What is Included in a Septic Inspection?

guide to septic inspections

The septic inspection is the most challenging and physically demanding of all real estate inspections–it’s no wonder that professionals in our industry joke that it’s a ‘crappy’ job.  A good inspector should have a sharp eye, a strong back, and a robust stomach.  Conventional gravity-fed septic systems are not too complex and the inspection itself can be straightforward, as we discuss in further detail below, but gaining access to the tank and its components is the most difficult part of the job.

Why Should I have a septic system inspected?

Septic systems can fail catastrophically and in some cases, raw sewage can back up into the home.  Owners and tenants sometimes have to relocate for days or even weeks while the system is being repaired.  Raw sewage is not only a sanitary issue but can cause lasting odors, stains, water damage, and health concerns.

What are the Signs of a Failing Septic Tank?

Septic systems often fail without warning but some signs of a failing system are:

  • Ponding, standing water or saturated areas above the tank or drain field
  • Sewage smells near the septic tank or drain field
  • Sewage backing up into the home
  • Slow draining plumbing fixtures
  • Sewage odors in the home

What if the Septic Operations Permit can not be found?

A copy of the Septic Operations Permit can be requested at the county environmental health department — It is common for homes in our area (even newer ones) to have missing septic permits.  When permits are found they are helpful, but they only provide a hand-drawn diagram that can be misleading or just wrong.  Septic systems are designed based on the number of bedrooms in a house (not bathrooms) which is why the listed number of bedrooms of a house should always be referenced with the number of bedrooms that the septic system was designed for.  Western North Carolina County information can be found here.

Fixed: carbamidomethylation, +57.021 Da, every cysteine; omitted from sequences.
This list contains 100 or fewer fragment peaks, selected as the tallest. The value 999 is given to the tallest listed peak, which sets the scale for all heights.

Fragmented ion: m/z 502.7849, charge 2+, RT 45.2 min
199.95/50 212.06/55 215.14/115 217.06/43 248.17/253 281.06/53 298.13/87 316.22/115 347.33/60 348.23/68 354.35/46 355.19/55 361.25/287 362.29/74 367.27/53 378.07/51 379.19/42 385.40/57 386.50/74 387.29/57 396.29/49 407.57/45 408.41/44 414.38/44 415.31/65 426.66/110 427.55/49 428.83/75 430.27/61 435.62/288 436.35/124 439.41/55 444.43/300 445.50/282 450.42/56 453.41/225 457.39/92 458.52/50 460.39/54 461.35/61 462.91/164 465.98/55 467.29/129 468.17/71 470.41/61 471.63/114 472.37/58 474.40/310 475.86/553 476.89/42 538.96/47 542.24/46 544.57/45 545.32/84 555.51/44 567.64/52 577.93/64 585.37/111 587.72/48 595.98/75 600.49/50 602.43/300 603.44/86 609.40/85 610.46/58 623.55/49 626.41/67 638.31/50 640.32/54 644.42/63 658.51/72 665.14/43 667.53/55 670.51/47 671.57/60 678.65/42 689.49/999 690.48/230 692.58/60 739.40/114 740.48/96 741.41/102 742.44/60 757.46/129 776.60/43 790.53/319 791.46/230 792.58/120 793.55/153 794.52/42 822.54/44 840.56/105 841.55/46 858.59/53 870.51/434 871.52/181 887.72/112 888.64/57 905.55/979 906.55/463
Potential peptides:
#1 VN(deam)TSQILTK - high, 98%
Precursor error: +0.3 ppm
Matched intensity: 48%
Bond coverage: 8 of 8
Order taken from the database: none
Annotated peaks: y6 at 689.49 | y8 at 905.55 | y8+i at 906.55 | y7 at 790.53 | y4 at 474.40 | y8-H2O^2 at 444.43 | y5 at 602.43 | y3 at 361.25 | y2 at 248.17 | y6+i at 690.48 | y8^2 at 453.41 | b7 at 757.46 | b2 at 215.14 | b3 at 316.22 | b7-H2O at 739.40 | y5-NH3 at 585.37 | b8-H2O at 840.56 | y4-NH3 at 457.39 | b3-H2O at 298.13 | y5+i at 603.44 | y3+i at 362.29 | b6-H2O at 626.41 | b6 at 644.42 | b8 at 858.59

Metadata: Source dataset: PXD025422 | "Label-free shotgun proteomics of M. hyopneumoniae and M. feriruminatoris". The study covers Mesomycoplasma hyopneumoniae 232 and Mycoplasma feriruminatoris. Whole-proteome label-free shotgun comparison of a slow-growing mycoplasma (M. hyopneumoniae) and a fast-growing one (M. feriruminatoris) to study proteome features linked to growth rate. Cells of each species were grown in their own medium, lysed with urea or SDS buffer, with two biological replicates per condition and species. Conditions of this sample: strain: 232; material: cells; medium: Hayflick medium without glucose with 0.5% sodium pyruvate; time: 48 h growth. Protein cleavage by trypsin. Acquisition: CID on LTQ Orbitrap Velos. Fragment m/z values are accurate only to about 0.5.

How are Septic Tanks Located?

Most tanks haven’t been pumped in ten years or more let alone the recommended 3-5 years (some tanks haven’t seen the light of day in decades).  Over time tanks and drain fields can get buried under decks, patios, additions, outbuildings, fill/garbage/etc. or they become overgrown with shrubs and trees.  The search for the tank typically begins at the downhill side of the home to look for clues and to start probing until something flat and hard is found.  When this fails, the inspector may look for a clean-out that provides access to the camera scope.  Some camera scopes have a sonde or transmitter that allows them to be located underground.  Clean-outs are usually found in the basement, crawlspace, or outside.  When no clean-outs are found the inspector may use a flushable transmitter (about the size of a small egg) down the main waste line until it finds its way to the tank (hopefully)- the inspector then uses their locator to track it down—as you can imagine, some transmitters are never found again (money flushed down the drain).

septic inspection,septic inspection cost,septic inspection report
This is a flushable transmitter which can be flushed down the toilet to help locate a septic tank

septic inspection,septic inspection cost,septic inspection report
This is a locator that is used, in septic inspections, to locate a flushable transmitter (or other sonde transmitter) to locate septic tanks . It can also be used to determine the approximate depth of a tank.

How are Septic Tanks accessed?

After locating the corners of the tank (using a metal probe) the inspector digs over where they assume the lids might be.  Most modern tanks have two compartments—each with its own lid.  Typically, the inspectors dig 2 holes for the tank and sometimes a third for the ‘d-box’ or distribution box.  The inspector may run into rubble and roots which make the digging difficult.  Most tanks are between 1.5’ and 3’ underground– an excavator is typically needed when tanks are below 3′.   It is not uncommon to find tanks found 8’ deep in the ground or more that have been covered during re-grading projects!  The digging part of the job can take hours- sometimes in the rain, snow, or the hot sun.

How Are Septic Tank Lids Opened?

Most septic tank lids are made of thick concrete and are not easily opened.  Special tools and techniques are needed to tease them open.  Many lids are already cracked or damaged when the inspectors arrive.  Many inspectors carry standard-sized lids in the truck for replacement so they can continue with the inspection and prevent hazards to the occupants.  Some older tanks have oversized concrete lids known in our industry affectionately as ‘coffin lids’—they can be as large as 3’x5’ (over 100 pounds) and may require the use of a hoist or other special equipment to hold them open.  Most of the time the only thing that escapes from the opened lid is the sweet smell of victory (sewage gases) but occasionally raw sewage comes flooding out because the system is backing up– never a pleasant outcome.